Best Moments of 2017

It’s that time of year again. Here goes, off the top of my head, and therefore in no particular order.

  1. The moment Michael proposed. Of course.  
  2. The moment I tried on my first wedding dress. I detest shopping. So my mother came down and we booked an appointment. In an hour I had tried on thirty dresses. The women at Candler Budget Bridal made it not painful at all! And, in fact, I got teary when I saw myself in the first one. Mom and I narrowed it to three. Two weeks later, I bought one — from the same place, but not one of those three!
  3. The moment I decided to end my fourth Camino. I didn’t know it was a good moment at the time. But aren’t some of your best moments only deemed such in hindsight? I had planned on walking another week. But 90 degree temps are not my ideal walking conditions. 
  4. The moment I saw San Antón in the distance. I had seen it twice before, but I don’t think it’ll ever get old. 
  5. The moment I saw my co-hospitalero (volunteer) at San Antón sitting at the picnic table writing in his journal. I’d met Stefano just two hours earlier, and we were to work together over the next eighteen days. I had never imagined I would be paired with someone with whom I wouldn’t get along. But I never imagined I’d be paired with someone who complemented me so well.
  6. Speaking of compliments, every moment Stefano paid me one. On my cooking. On my teaching. On my patience with pilgrims. And a million other things. Living without water and electricity is a hell of a lot easier when you have someone flooding you with compliments multiple times each day!
  7. The moment my school year was over. Not because it was over, but because it was my first year teaching full-time, and darn it, I did a pretty damn good job. Allow me to drop all modesty for a moment. The summer before I’d walked into a classroom stuffed to the gills with twenty years worth of stuff teachers thought worthwhile to save, yet no one deemed worth throwing out. That was the first of many challenges to overcome. I called in help when I needed it (in the form of other teachers, administrators, and my mother), cried plenty, watched a great many things go better than I thought they would, and long before the year was over, I was thinking, “Wow. I really like this.” (For those of you keeping track, when I finish my second year in May, this will become the longest full-time job I’ve ever held!)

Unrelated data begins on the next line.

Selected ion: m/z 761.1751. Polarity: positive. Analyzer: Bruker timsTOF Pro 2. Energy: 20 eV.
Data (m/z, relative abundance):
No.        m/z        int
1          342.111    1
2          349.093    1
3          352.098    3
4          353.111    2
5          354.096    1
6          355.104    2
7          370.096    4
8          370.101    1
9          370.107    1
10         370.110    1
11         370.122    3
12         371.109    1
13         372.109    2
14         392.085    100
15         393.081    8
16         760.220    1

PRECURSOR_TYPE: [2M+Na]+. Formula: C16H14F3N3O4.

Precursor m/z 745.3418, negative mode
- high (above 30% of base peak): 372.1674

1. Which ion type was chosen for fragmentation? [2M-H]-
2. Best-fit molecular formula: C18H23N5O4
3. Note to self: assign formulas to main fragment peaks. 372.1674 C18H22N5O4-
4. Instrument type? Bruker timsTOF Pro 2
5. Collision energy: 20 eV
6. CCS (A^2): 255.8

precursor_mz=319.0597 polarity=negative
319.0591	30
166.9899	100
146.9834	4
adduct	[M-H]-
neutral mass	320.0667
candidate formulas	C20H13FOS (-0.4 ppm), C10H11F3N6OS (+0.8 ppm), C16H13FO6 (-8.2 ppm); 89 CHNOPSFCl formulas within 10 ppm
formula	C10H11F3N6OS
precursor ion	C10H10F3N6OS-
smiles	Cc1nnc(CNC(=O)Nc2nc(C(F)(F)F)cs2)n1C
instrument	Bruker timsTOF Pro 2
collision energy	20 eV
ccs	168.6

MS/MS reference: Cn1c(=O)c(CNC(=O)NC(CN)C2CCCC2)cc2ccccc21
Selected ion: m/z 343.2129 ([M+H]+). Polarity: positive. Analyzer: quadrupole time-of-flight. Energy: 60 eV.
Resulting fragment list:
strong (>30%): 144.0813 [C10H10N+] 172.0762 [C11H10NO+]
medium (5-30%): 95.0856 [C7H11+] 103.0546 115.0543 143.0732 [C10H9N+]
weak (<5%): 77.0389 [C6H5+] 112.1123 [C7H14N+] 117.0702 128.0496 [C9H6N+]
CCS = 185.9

8. The moment I was in France and a paycheck got deposited in my account. This was the first summer  1) I didn’t have to quit a job in order to travel 2) I got paid while I was traveling and 3) I didn’t have to look for a job when I got back.
  9. The moment I realized Angela Watson’s calendar program and productivity course were answer to my prayers. Thanks to her, four months after I began my first year teaching, I was leaving my job every day on time, and didn’t have to show up early to get things done. Which, if you talk to most teachers, is unheard of in one’s first year. (And sadly, for some teachers, in their second, third, and tenth years as well!)
  10. The moment I walked into our house after the closing. I had only seen it twice before then, and both times it had someone else’s “stuff” in it. Now I walked into a empty canvas and thought, “Wow. This is a pretty darn good place to start!”
  11. The moment we booked our wedding venue. Five days after we got engaged, no less. I don’t much care for all this hullabaloo around weddings and wanted the stress of booking a place off my plate. Thankfully, the second place we saw was the one for us. 
  12. The moment I told Mom and Dad Michael proposed. They were as shocked as I was — because Michael did not ask my father first. Which reminds me of a Scandinavian woman I walked with on my first Camino who, when I mentioned this custom, said, “Wait. You really do that? I thought that was only in American movies.”
  13. In my classroom, the moment I re-used something I’d laminated last year. I thought, “Last year, I had to find this activity, print it, laminate it, cut it, code it, and figure out where to store it. This year, I just get to pull it out and use it!”
  14. The moment I told my students I was engaged. I give my students a quiz the first day of school. I love seeing their faces fall when I announce it. I wait a moment, then tell them it’s a quiz about me. One of this year’s questions was, “Why is the date June 16, 2018 important to Miss Gallo?” (Answer: c) It’s the day she’s getting married.)
  15. The moments spent meeting Michael’s cousins for the first time. What delightful people! And I get to see them all again in June:) (For the record, Michael’s immediate family are wonderful as well, but this wasn’t my first time meeting them, so I knew that already!)
  16. The moments spent laughing with Michael.